Jon Poll: Jay and I would look at all of these things as they were growing and we would have notes and often Joel would pass on the notes to the Chiodos or the costume people. We joked, but there were more meetings about mice on this movie than anything else. At one point Jay was like "Oh my god – if these don't work, we're just dead". We'd meet for hours and talk about them.

Just for one example, take a look at the end of the movie. Each of the dioramas that Steve holds up. Now just imagine Sir Francis Bacon and the amount of discussion that went into the toast, the bacon, the lettuce, the tomato. The size, the scale, how many books were in the library… you'd want to blow your brains out. Every single thing you saw had that level of discussion and then the notes would go from Jay to Joel and then get made.

Joel Venti: The costumer designer, Mary Vogt, and I were in this fabric store in Los Angeles trying to find the perfect fabric for the bedspread in one of the final dioramas, of the honeymoon suite. And the amount of energy just for that little bedspread! But when you look at it, you just move on because we picked the right stuff and she dyed it the correct shade of pink. The amount of detail that these mice made us bring to the table is amazing.

There's only one mouse we shot then cut out of the Mouseland sequence. It was a guy blowing up a balloon. First it was going to be a balloon animal and it became a heart.

They were on a date in the park, having fun, doing their thing. Everything was related to Barry's mind and what he thought his life could have been with Mary. And He decides to do a little Steve Martin balloon animal thing and he made a heart, which is of course fantastic. It would have been a visual effect shot.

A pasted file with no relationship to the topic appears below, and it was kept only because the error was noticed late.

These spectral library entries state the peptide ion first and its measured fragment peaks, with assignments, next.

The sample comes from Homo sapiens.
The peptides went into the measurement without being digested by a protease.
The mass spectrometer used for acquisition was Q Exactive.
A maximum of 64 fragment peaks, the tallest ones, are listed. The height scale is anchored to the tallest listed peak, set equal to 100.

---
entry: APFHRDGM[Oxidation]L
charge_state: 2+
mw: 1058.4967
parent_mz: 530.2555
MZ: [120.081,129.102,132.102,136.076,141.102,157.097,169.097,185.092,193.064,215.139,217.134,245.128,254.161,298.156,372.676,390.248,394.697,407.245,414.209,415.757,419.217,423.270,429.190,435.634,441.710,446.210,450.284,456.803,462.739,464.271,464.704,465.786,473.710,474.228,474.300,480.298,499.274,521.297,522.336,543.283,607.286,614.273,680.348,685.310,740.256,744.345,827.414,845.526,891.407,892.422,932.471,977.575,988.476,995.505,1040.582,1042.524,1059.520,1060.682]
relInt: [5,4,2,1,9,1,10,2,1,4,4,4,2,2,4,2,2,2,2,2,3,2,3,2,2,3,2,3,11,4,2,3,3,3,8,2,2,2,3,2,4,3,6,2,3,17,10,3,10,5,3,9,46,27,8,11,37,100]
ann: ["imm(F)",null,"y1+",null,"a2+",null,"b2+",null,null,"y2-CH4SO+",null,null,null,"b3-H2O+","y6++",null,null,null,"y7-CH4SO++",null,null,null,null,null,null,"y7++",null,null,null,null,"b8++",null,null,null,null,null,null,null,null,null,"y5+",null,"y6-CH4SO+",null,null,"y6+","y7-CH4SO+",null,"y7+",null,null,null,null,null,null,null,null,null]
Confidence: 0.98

Jon Poll: The reason we cut it out, more than anything, is the question: Is this something Barry could have done? And it wasn't.

Joel Venti: I don't miss it. That was one of the drawings that was given to Jay in a big stack of options and it made the first cut, it made the second cut…

Jon Poll: In truth he always wanted to cut it. We kept pleading for it. It's kind of amazing. I think there are 24 things in the sequence. 17 we shot the first time and every one went in; the second time, I think we shot just 7 and that one didn't make it.

A Mouseterclass In StorytellingThe mouse that does the juggling is a visual effect because we could never get the tennis ball to retain its tennis ball look on fire. It would just burn to this little brown crisp and then our visual FX guy would go in there and finish it all up and it looks flawless and amazing and you'd never know the difference. I think that's actually the only Visual effect in the whole sequence. Everything else is done real.

Even thought it could have been ridiculously expensive, there was an economy of knowing what we needed. I wouldn't say that I knew how the entire sequence was going to go together in my head, but I did know basically how it was going to work, and it pretty much did that.

Joel Venti: As an illustrator, my job is to give Jay as many options as possible because we knew how expensive and how long it would took to make them. There was no option except to be completely sure of what we had.

I can't tell you how many mice I drew. Churning out different mice ideas, how to look at it from a different angle. It was a lot of mice.

Jon Poll: Early in the morning on the first day of shooting, and when we did it the second time, I played with my tiny little camera that has a video mode with one light and go "Oh – this is a good shot. And this is a good shot." It's amazing how many of those ideas ended up in the movie.

It was two and a half days of shooting to make that entire sequence. People were yelling at me the whole time. We shot for a day and a half with another day of extra shooting later.

Joel Venti: What we shot on the first day and a half versus that second day was maybe a 3:1 ratio.

A Mouseterclass In StorytellingJon Poll: We had one of the best dolly grips on the show because it was so tough to do. There was ten people on the set, the Chiodo brothers running around, and every time you touched anything it had to be reset. So it was very time consuming.

Joel Venti: Because you're dealing with something so small, the minute little detail made a big difference on screen. So, if you didn't drop the sandwich in just right or the mice hands didn't hold it just right, it was glaringly wrong.